Cart

0
Eastern Alliance for Production Katahdins

Blog

Pregnancy Diagnosis

There are various options for diagnosing pregnancy in sheep. The cost/benefit analysis for doing this procedure depends on what you are going to do with the information. Your reasons for doing pregnancy diagnosis will also dictate which method you want to employ. In general, the earlier in pregnancy the diagnosis is made, the larger the risk of false positive results due to early embryonic loss. If avoiding false positive pregnancy diagnosis is essential to your production, it might be better to postpone diagnostic testing so ewes are closer to 60 days pregnant before testing.

Available diagnostic tests:

Blood tests:

Pregnancy specific protein B (BioPRYN)

Ewes need to be at least 30 days pregnant. Overall accuracy for the test is 97% with 99% accuracy for a not pregnant diagnosis and 95% accuracy for a pregnant diagnosis. This test does not need to be done through a veterinarian, if you are able to pull a blood sample yourself. You will not be able to tell how many lambs a ewe is carrying. Pricing varies, starting at $2.40 per sample, depending on which lab you use.

Progesterone levels

Ewes can be identified as pregnant as early as 18 days bred. It is not a pregnancy specific hormone so ewes with abnormal cycles or cystic ovaries will have false positive results. This test needs to be done through your veterinarian and is a more expensive test.

Ultrasound:

A-mode Ultrasound Pregnancy detector:

This device sends out ultrasound waves and makes an audible tone when it encounters a fluid filled organ (pregnant uterus or full bladder). Draminski Pregnancy Detector (Priced at $396.50) recommends that ewes need to be at least 40 days pregnant with optimal results between 60 and 90 days of pregnancy. Pregtone (Priced at $494.95) recommends that ewes need to be 35-45 days pregnant if scanning the ewe in a sitting position or 60-65 days of pregnancy for a standing ewe. These devices are intended for use by farmers and can diagnose pregnancy with good accuracy if you follow the instructions. A full bladder can give false positive results.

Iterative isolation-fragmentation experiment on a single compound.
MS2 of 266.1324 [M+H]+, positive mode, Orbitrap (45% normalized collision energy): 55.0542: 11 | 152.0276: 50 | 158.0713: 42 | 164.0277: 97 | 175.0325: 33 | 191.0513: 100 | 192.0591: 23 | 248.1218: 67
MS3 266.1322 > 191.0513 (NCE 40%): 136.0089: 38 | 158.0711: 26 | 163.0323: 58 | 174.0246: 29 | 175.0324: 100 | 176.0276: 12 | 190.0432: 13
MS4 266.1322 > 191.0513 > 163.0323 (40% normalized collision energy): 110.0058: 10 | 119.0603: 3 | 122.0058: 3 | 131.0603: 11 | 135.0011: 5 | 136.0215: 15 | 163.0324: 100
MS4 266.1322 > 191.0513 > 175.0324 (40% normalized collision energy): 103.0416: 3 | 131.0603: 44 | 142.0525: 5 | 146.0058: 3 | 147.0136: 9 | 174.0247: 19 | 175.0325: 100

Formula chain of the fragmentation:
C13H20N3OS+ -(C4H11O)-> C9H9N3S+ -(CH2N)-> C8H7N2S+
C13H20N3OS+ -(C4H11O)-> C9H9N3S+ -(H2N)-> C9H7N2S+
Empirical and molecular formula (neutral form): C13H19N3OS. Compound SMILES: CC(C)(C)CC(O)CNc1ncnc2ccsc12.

B-mode Ultrasound:

Traditional ultrasound that generates an image that is displayed on a screen or goggles. Actual lambs can be seen and counted. Can be done via a rectal probe as early as 25 days or externally starting at 45 days. The experience and proficiency of the ultrasound technician is a big determinant of how useful the information will be. It is easier to be proficient at discerning a single lamb from multiples (2 or more) than it is to discern between twins and triplets. You need to be able to see all the lambs in one image to be able to count lambs so be sure to comply with the timing that your provider recommends if you want the best results. Prices are variable. In general, the price per ewe is much higher if you only test a few ewes as you have to pay for travel and setup regardless of how many ewes are scanned. Farmers can learn to perform ultrasound themselves, but there will be a learning curve. Ultrasound machines start at $1000 for entry level models and high-quality machines are much more expensive.

Other assessments:

Management: